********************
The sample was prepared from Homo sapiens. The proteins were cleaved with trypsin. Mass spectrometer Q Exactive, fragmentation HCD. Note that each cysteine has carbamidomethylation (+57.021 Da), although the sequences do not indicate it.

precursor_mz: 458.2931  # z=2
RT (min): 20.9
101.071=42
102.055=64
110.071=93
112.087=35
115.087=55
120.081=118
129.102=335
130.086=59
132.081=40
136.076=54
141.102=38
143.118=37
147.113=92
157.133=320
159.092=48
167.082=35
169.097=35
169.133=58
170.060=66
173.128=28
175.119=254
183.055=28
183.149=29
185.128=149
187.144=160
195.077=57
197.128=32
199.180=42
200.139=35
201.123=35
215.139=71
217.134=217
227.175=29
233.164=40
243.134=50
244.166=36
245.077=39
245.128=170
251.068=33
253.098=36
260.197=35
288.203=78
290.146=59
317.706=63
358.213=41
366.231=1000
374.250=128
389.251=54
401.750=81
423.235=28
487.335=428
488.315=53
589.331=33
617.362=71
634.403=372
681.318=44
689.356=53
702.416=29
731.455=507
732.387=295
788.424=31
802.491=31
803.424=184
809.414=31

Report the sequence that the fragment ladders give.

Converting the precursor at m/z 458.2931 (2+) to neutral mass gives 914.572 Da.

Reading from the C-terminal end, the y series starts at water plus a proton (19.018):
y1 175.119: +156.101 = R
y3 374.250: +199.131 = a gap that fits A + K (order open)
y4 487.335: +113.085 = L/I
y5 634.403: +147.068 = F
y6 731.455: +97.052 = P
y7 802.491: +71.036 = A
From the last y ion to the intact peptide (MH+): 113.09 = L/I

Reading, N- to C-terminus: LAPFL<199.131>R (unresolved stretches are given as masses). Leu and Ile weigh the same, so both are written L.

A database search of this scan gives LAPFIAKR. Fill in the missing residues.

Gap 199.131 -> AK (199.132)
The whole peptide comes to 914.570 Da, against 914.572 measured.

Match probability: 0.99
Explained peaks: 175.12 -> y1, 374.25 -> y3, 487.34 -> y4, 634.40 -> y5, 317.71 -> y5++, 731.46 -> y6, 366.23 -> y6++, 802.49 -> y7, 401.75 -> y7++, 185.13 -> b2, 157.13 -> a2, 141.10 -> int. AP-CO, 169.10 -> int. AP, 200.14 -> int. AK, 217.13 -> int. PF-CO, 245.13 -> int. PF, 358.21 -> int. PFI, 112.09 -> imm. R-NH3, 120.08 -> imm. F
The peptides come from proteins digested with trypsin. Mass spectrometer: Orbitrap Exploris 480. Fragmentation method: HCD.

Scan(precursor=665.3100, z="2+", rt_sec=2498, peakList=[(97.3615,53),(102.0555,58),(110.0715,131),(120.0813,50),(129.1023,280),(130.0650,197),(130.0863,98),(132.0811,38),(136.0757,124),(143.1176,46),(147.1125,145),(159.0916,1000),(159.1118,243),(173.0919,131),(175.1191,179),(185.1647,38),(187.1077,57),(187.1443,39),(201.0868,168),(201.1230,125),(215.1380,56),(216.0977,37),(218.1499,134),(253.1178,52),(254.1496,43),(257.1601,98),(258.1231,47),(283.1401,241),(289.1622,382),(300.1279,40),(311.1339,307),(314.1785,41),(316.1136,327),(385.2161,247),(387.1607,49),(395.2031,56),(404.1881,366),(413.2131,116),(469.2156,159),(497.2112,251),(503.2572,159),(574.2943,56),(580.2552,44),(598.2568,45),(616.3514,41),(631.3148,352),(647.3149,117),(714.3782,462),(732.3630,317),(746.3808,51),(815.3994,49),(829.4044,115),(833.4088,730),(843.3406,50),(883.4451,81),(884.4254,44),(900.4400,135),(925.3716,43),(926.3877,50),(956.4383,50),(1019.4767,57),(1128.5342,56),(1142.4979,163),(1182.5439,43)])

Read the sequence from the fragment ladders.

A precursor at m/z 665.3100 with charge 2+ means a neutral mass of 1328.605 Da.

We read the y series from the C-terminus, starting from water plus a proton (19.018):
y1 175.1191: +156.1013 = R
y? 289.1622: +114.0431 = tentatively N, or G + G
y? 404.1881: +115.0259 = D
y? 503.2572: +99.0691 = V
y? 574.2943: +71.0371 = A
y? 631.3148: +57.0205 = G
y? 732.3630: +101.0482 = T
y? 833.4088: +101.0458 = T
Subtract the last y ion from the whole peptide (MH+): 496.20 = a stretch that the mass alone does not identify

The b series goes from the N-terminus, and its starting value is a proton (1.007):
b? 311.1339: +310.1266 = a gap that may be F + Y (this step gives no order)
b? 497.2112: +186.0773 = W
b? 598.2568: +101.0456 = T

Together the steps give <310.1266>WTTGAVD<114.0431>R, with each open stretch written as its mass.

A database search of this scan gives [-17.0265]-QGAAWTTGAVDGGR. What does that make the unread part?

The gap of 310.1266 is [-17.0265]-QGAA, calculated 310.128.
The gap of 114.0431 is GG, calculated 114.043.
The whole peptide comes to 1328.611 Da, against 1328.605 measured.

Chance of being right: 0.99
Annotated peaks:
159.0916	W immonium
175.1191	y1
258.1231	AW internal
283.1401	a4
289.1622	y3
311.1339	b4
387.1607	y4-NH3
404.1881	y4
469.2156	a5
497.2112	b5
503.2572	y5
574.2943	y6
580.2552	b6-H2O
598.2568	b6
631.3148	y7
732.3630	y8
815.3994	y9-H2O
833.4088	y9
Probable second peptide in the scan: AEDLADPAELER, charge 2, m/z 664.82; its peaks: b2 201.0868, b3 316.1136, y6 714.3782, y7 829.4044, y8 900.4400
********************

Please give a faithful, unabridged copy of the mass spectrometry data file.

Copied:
The sample was prepared from Homo sapiens. The proteins were cleaved with trypsin. Mass spectrometer Q Exactive, fragmentation HCD. Note that each cysteine has carbamidomethylation (+57.021 Da), although the sequences do not indicate it.

precursor_mz: 458.2931  # z=2
RT (min): 20.9
101.071=42
102.055=64
110.071=93
112.087=35
115.087=55
120.081=118
129.102=335
130.086=59
132.081=40
136.076=54
141.102=38
143.118=37
147.113=92
157.133=320
159.092=48
167.082=35
169.097=35
169.133=58
170.060=66
173.128=28
175.119=254
183.055=28
183.149=29
185.128=149
187.144=160
195.077=57
197.128=32
199.180=42
200.139=35
201.123=35
215.139=71
217.134=217
227.175=29
233.164=40
243.134=50
244.166=36
245.077=39
245.128=170
251.068=33
253.098=36
260.197=35
288.203=78
290.146=59
317.706=63
358.213=41
366.231=1000
374.250=128
389.251=54
401.750=81
423.235=28
487.335=428
488.315=53
589.331=33
617.362=71
634.403=372
681.318=44
689.356=53
702.416=29
731.455=507
732.387=295
788.424=31
802.491=31
803.424=184
809.414=31

Report the sequence that the fragment ladders give.

Converting the precursor at m/z 458.2931 (2+) to neutral mass gives 914.572 Da.

Reading from the C-terminal end, the y series starts at water plus a proton (19.018):
y1 175.119: +156.101 = R
y3 374.250: +199.131 = a gap that fits A + K (order open)
y4 487.335: +113.085 = L/I
y5 634.403: +147.068 = F
y6 731.455: +97.052 = P
y7 802.491: +71.036 = A
From the last y ion to the intact peptide (MH+): 113.09 = L/I

Reading, N- to C-terminus: LAPFL<199.131>R (unresolved stretches are given as masses). Leu and Ile weigh the same, so both are written L.

A database search of this scan gives LAPFIAKR. Fill in the missing residues.

Gap 199.131 -> AK (199.132)
The whole peptide comes to 914.570 Da, against 914.572 measured.

Match probability: 0.99
Explained peaks: 175.12 -> y1, 374.25 -> y3, 487.34 -> y4, 634.40 -> y5, 317.71 -> y5++, 731.46 -> y6, 366.23 -> y6++, 802.49 -> y7, 401.75 -> y7++, 185.13 -> b2, 157.13 -> a2, 141.10 -> int. AP-CO, 169.10 -> int. AP, 200.14 -> int. AK, 217.13 -> int. PF-CO, 245.13 -> int. PF, 358.21 -> int. PFI, 112.09 -> imm. R-NH3, 120.08 -> imm. F
The peptides come from proteins digested with trypsin. Mass spectrometer: Orbitrap Exploris 480. Fragmentation method: HCD.

Scan(precursor=665.3100, z="2+", rt_sec=2498, peakList=[(97.3615,53),(102.0555,58),(110.0715,131),(120.0813,50),(129.1023,280),(130.0650,197),(130.0863,98),(132.0811,38),(136.0757,124),(143.1176,46),(147.1125,145),(159.0916,1000),(159.1118,243),(173.0919,131),(175.1191,179),(185.1647,38),(187.1077,57),(187.1443,39),(201.0868,168),(201.1230,125),(215.1380,56),(216.0977,37),(218.1499,134),(253.1178,52),(254.1496,43),(257.1601,98),(258.1231,47),(283.1401,241),(289.1622,382),(300.1279,40),(311.1339,307),(314.1785,41),(316.1136,327),(385.2161,247),(387.1607,49),(395.2031,56),(404.1881,366),(413.2131,116),(469.2156,159),(497.2112,251),(503.2572,159),(574.2943,56),(580.2552,44),(598.2568,45),(616.3514,41),(631.3148,352),(647.3149,117),(714.3782,462),(732.3630,317),(746.3808,51),(815.3994,49),(829.4044,115),(833.4088,730),(843.3406,50),(883.4451,81),(884.4254,44),(900.4400,135),(925.3716,43),(926.3877,50),(956.4383,50),(1019.4767,57),(1128.5342,56),(1142.4979,163),(1182.5439,43)])

Read the sequence from the fragment ladders.

A precursor at m/z 665.3100 with charge 2+ means a neutral mass of 1328.605 Da.

We read the y series from the C-terminus, starting from water plus a proton (19.018):
y1 175.1191: +156.1013 = R
y? 289.1622: +114.0431 = tentatively N, or G + G
y? 404.1881: +115.0259 = D
y? 503.2572: +99.0691 = V
y? 574.2943: +71.0371 = A
y? 631.3148: +57.0205 = G
y? 732.3630: +101.0482 = T
y? 833.4088: +101.0458 = T
Subtract the last y ion from the whole peptide (MH+): 496.20 = a stretch that the mass alone does not identify

The b series goes from the N-terminus, and its starting value is a proton (1.007):
b? 311.1339: +310.1266 = a gap that may be F + Y (this step gives no order)
b? 497.2112: +186.0773 = W
b? 598.2568: +101.0456 = T

Together the steps give <310.1266>WTTGAVD<114.0431>R, with each open stretch written as its mass.

A database search of this scan gives [-17.0265]-QGAAWTTGAVDGGR. What does that make the unread part?

The gap of 310.1266 is [-17.0265]-QGAA, calculated 310.128.
The gap of 114.0431 is GG, calculated 114.043.
The whole peptide comes to 1328.611 Da, against 1328.605 measured.

Chance of being right: 0.99
Annotated peaks:
159.0916	W immonium
175.1191	y1
258.1231	AW internal
283.1401	a4
289.1622	y3
311.1339	b4
387.1607	y4-NH3
404.1881	y4
469.2156	a5
497.2112	b5
503.2572	y5
574.2943	y6
580.2552	b6-H2O
598.2568	b6
631.3148	y7
732.3630	y8
815.3994	y9-H2O
833.4088	y9
Probable second peptide in the scan: AEDLADPAELER, charge 2, m/z 664.82; its peaks: b2 201.0868, b3 316.1136, y6 714.3782, y7 829.4044, y8 900.4400